http://gcc.gnu.org/bugzilla/show_bug.cgi?id=34734
Not getting fixed very quickly...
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Interesting. I was testing using -Wparentheses not -Wall
(what version of the Compiler are you using)

What is very interesting for me on is that on avr-gcc version 4.3.4
#pragma GCC diagnostic warning "-Wall"
will not output the warning while:
#pragma GCC diagnostic warning "-Wparentheses"

will turn on the warning. (but only if -w is not used on the commandline).

Code:
$ avr-gcc --version
avr-gcc (GCC) 4.3.3
Copyright (C) 2008 Free Software Foundation, Inc.
This is free software; see the source for copying conditions.  There is NO
warranty; not even for MERCHANTABILITY or FITNESS FOR A PARTICULAR PURPOSE.

Ah yes, confirmed. The specific pragma works, but not if you use -w.

However this (the -Wall part) is contradicted by "man gcc":

Code:
-Wparentheses
           Warn if parentheses are omitted in certain contexts, such as when there is an assignment in a context where a truth value is expected, ...

           This warning is enabled by -Wall.

Quote
Yep I saw the wierd errors for progmem constants. I hadn't tracked that down yet.

I still would like to enable -Wparentheses. Cancelling all warnings is like throwing out the baby with the bathwater. Or something.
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Is not cancelling all warnings akin to clapping your hands over your ears, screwing your eyes tightly shut, and loudly chanting "la la la la la...."?

:-)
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Is not cancelling all warnings akin to clapping your hands over your ears, screwing your eyes tightly shut, and loudly chanting "la la la la la...."?

:-)


If I had to guess I'd say the problem is that Arduino recompiles all the libraries on each compilation. My bet is the libraries produce loads of warnings. Not a very elegant solution though.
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Quote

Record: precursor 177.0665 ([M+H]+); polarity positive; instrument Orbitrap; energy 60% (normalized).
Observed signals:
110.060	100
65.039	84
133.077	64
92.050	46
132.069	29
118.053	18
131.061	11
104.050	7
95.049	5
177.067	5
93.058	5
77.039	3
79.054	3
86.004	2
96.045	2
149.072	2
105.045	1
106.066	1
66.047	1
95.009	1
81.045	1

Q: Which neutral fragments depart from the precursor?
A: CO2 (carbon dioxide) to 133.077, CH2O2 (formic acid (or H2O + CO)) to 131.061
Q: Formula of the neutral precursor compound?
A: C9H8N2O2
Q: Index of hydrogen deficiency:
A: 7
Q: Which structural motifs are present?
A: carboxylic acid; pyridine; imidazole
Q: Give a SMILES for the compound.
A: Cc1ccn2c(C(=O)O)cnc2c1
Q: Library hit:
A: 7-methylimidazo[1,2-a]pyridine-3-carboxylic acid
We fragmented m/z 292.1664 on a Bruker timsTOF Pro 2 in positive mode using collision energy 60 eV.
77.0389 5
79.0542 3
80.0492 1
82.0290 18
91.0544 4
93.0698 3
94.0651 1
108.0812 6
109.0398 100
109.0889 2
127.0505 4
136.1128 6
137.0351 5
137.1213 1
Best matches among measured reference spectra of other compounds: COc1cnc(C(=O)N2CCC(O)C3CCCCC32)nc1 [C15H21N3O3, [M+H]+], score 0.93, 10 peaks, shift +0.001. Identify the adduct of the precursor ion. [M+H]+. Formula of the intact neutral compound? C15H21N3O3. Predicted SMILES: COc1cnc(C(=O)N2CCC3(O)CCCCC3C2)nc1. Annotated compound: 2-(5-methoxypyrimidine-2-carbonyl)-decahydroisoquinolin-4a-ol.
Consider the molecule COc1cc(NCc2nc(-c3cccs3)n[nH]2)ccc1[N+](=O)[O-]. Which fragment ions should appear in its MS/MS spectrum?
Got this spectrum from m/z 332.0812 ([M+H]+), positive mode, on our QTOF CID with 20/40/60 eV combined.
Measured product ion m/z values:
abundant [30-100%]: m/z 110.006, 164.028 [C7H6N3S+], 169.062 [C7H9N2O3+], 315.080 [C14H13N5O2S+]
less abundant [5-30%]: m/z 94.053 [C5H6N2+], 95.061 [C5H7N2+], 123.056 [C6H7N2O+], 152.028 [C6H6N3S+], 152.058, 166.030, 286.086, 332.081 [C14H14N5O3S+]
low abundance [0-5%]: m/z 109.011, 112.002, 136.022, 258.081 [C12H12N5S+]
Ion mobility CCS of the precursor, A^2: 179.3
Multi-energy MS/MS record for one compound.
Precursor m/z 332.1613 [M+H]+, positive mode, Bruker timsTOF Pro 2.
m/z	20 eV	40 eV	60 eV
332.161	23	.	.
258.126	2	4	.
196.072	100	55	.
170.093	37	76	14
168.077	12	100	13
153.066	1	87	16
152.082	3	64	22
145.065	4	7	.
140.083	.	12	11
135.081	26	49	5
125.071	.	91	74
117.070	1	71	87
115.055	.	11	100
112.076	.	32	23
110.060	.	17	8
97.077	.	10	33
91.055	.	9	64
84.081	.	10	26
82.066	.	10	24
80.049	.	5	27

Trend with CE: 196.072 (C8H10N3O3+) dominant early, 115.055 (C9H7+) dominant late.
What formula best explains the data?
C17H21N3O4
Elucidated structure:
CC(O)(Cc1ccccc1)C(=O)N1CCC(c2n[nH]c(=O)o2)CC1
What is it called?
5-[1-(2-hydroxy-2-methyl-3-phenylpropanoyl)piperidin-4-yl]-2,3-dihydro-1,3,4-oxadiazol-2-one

If I had to guess I'd say the problem is that Arduino recompiles all the libraries on each compilation. My bet is the libraries produce loads of warnings. Not a very elegant solution though.

Several (4-5?) versions ago of the IDE, it use to look to see if there were any precompiled .o files and would use them, if not it would recompile from source. Then they changed it to always force a complete compile. Not sure of the reason for that change, however there were always problems with people forgetting to delete a .o file, after making changes to a library source file(s) and not seeing any change in behaviour.  smiley-wink

Not competent enough to pass judgment on suppression of warning messages, I have enough challenge just trying to get all the fatal compilation errors to go away. Plus I already have a wife, the ultimate warning message machine.  smiley-wink

Lefty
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Wife aggro, huh?

As for the libraries, I don't see why you can't compile libraries suppressing warnings, but keep them for the "user" code. Or alternatively, huh, fix the libraries. I think there is a pragma that suppresses warnings, so I would rather go through and "knowingly" suppress a warning I know to be benign, than have them all suppressed.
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See this thread for a very nice solution to this issue.
It allows advanced users to set their own compiler and linker options.

It would be really nice if this would make it into the next Arduino release.
(seems like a no brainer to me)

http://arduino.cc/forum/index.php/topic,54456.0.html

--- bill